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Manuel Munoz leaves the courthouse (Feb. 9, 2015)

Paul Wellman

Manuel Munoz leaves the courthouse (Feb. 9, 2015)


Man Sentenced to 75 Years for Molesting Grandsons

Relatives Say Manuel Munoz’s Crimes Divided Their Family


Supporters of two boys molested by their grandfather packed a Santa Barbara courtroom on Monday to see Manuel Munoz, 65, get sentenced to 75 years to life in prison for his crimes. In December, a jury found Munoz guilty on five charges against the victims, who were 5 and 11 years old at the time.

Crying as she spoke, the boys’ mother — Munoz’s daughter — directed her comments at her dad, wearing an orange jail jumpsuit and keeping his gaze focused on the table in front of him. “How much I love somebody doesn’t mean I can always trust them,” the mom said.

She alluded to the divide the crimes have created in the family, with most of Munoz’s relatives siding with him, while she and the boys’ father’s side of the family believing them. “I will never regret standing up for my boys,” she continued, wiping back tears. “You had the ability to choose right from wrong.” Wrapping up her comments, the boys’ mother asked Judge Michael Carrozzo to impose the life sentence, “just like the sentence you’ve given my children,” she said to Munoz.

One of the victims’ aunts also talked, describing the “pain, disbelief, betrayal, and anguish” experienced by the entire family. She called Munoz a “horrible human being” and an “immoral human.” The aunt also asked Carrozzo to levy the strictest term on “the man they once called their grandfather.”

Between 2007 and 2009, Munoz molested the boys while he lived with them and their parents. In 2013, the boys told their parents what Munoz had done. Munoz was soon arrested in San Francisco, where he moved after leaving Santa Barbara.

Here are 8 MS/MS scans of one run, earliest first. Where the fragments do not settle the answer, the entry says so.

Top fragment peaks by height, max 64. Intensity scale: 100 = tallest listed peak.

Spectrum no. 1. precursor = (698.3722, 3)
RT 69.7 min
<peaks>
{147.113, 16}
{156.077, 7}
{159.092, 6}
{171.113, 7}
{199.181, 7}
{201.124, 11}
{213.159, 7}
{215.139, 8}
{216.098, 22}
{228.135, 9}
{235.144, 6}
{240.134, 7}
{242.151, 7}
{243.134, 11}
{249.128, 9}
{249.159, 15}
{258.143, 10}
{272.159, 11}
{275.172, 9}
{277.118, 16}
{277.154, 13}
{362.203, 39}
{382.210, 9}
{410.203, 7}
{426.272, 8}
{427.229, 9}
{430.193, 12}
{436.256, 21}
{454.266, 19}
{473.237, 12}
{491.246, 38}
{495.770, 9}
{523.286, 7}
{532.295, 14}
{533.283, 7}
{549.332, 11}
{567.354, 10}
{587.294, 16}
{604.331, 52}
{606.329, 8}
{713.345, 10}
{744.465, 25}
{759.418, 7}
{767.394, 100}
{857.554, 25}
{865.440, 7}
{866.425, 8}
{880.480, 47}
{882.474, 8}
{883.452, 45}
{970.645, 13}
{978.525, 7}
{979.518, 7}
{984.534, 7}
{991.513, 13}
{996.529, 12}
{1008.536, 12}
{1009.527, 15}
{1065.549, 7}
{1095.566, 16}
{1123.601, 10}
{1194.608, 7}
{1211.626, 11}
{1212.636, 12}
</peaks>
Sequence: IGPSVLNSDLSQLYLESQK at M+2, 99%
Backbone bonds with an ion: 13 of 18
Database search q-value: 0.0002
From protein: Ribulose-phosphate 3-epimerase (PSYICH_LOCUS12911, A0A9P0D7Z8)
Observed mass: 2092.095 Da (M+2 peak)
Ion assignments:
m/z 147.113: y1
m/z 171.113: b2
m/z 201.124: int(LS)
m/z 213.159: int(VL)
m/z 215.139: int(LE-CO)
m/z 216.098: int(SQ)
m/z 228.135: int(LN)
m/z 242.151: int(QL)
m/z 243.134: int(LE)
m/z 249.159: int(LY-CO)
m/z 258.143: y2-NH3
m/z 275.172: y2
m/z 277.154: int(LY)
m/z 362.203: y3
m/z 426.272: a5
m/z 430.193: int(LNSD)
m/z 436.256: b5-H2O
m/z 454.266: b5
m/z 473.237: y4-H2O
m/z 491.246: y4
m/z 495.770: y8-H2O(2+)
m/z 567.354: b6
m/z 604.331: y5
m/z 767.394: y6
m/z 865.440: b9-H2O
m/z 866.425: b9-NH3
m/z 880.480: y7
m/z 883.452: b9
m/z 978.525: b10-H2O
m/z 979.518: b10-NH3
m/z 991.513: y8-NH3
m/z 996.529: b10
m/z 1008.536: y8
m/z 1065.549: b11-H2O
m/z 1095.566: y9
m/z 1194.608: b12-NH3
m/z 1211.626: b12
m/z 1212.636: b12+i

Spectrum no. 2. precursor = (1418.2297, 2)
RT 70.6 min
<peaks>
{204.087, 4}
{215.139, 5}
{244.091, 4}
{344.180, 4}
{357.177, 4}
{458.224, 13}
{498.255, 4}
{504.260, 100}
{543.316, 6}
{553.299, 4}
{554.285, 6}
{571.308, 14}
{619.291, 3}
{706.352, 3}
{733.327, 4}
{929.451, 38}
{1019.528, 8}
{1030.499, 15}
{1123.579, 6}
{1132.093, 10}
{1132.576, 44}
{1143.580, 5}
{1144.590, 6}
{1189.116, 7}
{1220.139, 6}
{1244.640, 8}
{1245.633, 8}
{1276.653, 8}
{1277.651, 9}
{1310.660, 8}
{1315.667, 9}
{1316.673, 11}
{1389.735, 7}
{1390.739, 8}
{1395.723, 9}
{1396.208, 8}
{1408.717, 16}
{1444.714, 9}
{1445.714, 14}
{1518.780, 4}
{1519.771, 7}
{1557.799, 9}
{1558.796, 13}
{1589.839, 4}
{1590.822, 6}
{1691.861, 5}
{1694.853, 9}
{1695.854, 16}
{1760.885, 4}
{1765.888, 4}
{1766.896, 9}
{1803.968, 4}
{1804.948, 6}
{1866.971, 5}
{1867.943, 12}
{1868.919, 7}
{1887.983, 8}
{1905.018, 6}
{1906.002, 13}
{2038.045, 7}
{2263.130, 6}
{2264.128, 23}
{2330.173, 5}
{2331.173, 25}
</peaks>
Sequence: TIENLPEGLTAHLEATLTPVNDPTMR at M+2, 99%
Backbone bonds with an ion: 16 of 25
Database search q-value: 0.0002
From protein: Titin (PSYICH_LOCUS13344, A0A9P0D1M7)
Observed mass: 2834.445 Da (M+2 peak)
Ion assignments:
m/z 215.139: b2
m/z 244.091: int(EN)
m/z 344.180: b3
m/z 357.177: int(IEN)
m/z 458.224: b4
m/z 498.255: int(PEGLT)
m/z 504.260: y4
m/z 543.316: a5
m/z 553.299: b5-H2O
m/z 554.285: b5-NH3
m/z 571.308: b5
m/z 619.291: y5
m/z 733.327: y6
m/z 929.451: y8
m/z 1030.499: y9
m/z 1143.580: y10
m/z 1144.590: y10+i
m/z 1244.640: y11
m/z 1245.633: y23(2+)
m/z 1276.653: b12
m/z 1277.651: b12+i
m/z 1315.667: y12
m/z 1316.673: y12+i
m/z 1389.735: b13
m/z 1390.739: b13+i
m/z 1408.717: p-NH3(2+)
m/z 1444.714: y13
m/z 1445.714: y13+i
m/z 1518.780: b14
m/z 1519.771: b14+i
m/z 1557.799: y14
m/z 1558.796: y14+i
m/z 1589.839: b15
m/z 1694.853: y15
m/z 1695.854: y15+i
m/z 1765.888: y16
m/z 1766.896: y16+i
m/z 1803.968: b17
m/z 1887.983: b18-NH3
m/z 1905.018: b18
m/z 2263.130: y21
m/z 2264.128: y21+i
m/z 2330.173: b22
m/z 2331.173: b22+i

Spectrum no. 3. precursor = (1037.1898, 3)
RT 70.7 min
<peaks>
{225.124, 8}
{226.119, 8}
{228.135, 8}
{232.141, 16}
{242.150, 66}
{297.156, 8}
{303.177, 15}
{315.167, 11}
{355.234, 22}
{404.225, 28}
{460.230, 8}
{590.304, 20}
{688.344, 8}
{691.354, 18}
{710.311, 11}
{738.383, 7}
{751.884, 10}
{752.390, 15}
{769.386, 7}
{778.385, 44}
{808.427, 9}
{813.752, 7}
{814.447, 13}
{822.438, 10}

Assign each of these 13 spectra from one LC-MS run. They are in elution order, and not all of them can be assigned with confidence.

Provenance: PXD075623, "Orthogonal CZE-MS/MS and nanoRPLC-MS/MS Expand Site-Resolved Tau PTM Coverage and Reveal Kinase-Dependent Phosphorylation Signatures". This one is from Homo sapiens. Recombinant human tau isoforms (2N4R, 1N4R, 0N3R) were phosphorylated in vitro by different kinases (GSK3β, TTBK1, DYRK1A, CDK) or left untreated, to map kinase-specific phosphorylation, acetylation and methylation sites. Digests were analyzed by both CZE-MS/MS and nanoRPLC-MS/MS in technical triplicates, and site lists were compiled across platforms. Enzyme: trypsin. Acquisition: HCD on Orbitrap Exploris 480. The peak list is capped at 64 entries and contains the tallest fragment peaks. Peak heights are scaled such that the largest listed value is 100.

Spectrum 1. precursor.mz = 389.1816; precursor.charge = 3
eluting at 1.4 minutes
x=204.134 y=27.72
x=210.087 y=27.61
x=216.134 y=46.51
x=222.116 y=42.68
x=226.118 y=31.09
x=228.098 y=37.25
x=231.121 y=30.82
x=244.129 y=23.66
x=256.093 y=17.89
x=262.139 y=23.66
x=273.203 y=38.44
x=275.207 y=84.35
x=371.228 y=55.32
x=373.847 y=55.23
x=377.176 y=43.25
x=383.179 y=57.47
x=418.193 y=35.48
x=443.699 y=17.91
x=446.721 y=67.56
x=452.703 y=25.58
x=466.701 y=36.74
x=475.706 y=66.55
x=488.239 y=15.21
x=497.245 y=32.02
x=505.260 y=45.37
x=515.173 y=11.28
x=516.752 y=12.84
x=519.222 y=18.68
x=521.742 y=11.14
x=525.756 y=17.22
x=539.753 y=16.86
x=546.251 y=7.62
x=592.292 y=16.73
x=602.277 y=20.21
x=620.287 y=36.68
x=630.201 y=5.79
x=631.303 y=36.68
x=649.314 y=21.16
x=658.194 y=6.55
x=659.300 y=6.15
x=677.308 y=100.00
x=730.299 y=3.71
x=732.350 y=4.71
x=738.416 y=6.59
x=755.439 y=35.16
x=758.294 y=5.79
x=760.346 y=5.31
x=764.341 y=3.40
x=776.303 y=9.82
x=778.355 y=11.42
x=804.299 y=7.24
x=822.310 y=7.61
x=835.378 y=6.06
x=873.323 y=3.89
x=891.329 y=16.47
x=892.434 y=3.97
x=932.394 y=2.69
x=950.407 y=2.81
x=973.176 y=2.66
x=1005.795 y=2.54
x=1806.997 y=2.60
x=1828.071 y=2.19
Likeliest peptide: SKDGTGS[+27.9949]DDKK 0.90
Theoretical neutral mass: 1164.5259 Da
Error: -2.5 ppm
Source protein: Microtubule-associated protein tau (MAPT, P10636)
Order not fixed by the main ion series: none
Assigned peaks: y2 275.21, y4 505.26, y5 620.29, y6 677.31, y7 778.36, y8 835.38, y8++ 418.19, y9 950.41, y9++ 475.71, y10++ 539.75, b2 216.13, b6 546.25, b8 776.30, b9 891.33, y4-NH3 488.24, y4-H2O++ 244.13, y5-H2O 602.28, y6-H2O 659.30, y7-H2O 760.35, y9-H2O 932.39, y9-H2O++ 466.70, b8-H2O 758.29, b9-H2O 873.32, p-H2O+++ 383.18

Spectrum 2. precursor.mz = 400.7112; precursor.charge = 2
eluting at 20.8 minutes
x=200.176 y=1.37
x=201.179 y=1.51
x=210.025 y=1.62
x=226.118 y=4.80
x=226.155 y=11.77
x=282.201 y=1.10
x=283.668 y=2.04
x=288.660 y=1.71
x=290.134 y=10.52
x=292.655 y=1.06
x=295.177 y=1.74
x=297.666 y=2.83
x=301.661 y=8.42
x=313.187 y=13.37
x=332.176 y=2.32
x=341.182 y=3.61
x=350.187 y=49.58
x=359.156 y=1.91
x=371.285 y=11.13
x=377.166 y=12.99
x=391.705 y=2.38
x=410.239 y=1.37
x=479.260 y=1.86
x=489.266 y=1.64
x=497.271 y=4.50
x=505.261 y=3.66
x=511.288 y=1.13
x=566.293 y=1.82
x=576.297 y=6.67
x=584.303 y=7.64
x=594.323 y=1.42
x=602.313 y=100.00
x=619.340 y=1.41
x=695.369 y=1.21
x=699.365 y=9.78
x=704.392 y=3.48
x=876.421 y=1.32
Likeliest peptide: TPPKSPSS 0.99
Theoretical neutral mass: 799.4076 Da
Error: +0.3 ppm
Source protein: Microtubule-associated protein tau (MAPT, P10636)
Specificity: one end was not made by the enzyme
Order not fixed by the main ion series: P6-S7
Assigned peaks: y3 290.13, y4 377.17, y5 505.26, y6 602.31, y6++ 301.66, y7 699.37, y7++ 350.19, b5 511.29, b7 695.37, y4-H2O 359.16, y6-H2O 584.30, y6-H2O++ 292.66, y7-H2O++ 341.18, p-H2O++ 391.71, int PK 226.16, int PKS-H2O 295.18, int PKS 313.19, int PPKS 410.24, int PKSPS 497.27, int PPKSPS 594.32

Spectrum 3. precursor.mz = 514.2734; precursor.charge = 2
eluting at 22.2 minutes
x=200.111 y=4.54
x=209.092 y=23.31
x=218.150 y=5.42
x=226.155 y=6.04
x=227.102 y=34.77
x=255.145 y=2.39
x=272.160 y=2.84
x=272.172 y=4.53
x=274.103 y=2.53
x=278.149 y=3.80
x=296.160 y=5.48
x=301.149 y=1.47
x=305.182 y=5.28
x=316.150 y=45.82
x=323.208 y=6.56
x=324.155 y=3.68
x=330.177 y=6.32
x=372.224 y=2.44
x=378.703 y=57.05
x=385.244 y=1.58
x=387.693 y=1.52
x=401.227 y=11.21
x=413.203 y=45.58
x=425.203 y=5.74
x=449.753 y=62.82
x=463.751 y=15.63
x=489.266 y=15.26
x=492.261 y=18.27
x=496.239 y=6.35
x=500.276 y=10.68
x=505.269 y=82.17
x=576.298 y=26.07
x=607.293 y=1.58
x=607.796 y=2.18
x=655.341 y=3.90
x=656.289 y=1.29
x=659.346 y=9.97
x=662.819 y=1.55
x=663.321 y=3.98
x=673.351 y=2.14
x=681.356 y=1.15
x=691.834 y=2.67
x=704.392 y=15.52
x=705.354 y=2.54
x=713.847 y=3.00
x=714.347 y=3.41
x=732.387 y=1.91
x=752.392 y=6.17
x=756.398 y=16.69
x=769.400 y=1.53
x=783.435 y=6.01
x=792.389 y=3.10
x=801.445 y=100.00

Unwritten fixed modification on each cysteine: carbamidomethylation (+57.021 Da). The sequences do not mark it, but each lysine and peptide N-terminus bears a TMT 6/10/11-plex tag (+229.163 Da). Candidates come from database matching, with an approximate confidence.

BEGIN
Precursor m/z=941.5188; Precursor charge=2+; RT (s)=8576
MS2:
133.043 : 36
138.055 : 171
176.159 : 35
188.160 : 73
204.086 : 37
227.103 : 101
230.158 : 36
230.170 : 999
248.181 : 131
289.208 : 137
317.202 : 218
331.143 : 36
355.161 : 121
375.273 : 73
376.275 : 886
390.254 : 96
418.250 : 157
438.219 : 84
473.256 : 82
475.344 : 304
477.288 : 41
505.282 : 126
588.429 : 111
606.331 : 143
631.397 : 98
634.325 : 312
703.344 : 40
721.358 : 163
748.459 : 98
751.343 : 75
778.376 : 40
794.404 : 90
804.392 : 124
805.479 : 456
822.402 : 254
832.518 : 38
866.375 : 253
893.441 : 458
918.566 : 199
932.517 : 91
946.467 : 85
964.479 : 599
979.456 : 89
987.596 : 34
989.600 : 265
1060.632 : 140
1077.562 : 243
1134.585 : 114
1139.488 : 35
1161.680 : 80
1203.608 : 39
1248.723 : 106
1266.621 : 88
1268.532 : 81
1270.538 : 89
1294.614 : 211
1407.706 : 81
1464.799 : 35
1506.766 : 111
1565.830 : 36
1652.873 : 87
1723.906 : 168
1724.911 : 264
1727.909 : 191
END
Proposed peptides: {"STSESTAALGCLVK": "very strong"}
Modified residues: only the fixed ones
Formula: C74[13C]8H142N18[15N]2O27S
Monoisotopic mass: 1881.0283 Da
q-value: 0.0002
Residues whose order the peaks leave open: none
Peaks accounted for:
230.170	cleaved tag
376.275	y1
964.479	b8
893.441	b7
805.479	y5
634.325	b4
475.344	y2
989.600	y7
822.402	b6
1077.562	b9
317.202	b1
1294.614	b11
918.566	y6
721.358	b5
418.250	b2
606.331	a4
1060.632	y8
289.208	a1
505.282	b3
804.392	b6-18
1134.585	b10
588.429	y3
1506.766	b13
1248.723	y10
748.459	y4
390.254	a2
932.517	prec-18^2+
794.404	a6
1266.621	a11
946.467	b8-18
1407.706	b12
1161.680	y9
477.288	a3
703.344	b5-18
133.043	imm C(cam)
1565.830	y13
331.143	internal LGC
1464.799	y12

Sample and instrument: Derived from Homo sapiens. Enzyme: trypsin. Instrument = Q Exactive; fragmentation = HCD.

Bikers Against Child Abuse outside of the Manuel Munoz sentencing (Feb. 9, 2015)
Click to enlarge photo

Paul Wellman

Bikers Against Child Abuse outside of the Manuel Munoz sentencing (Feb. 9, 2015)

Prosecutor Paula Waldman commended the victims for coming forward, their parents for their support, and the jurors, who she said “understood and looked beyond classic societal stereotypes” regarding how and when children report abuse. “We’re starting this process of educating society,” Waldman said, explaining that victims don’t always immediately tell their parents. “Definitely, justice was served.”

Munoz’s attorney, Adam Pearlman, who unsuccessfully lobbied to keep Munoz’s restitution payment under $10,000, said that his client “is very saddened by the verdict” and that “all of this brothers and sisters support him” as do his other daughter and grandchildren.

In handing down the sentence, Carrozzo called out those who may question the children’s allegations. “The defendant has been convicted and the children are telling the truth,” he said, sharing that the jury selection process — wherein many potential jurors said they had been victims of such abuse — revealed how “pervasive” the crime is. “It’s now time to support these boys and their future,” he concluded.

One of the grandsons — accompanied by family members and a crowd of supporters from the advocacy group Bikers Against Child Abuse — directed his remarks directly to Munoz. “Looking back, I thought to myself you were going to get away with it. You didn’t get away with it.” He told Munoz how he had contemplated suicide but has benefitted from therapy and the family members who have been there for him. “You didn’t win,” he said. “I’m still standing, I’m still strong, and I always will be.”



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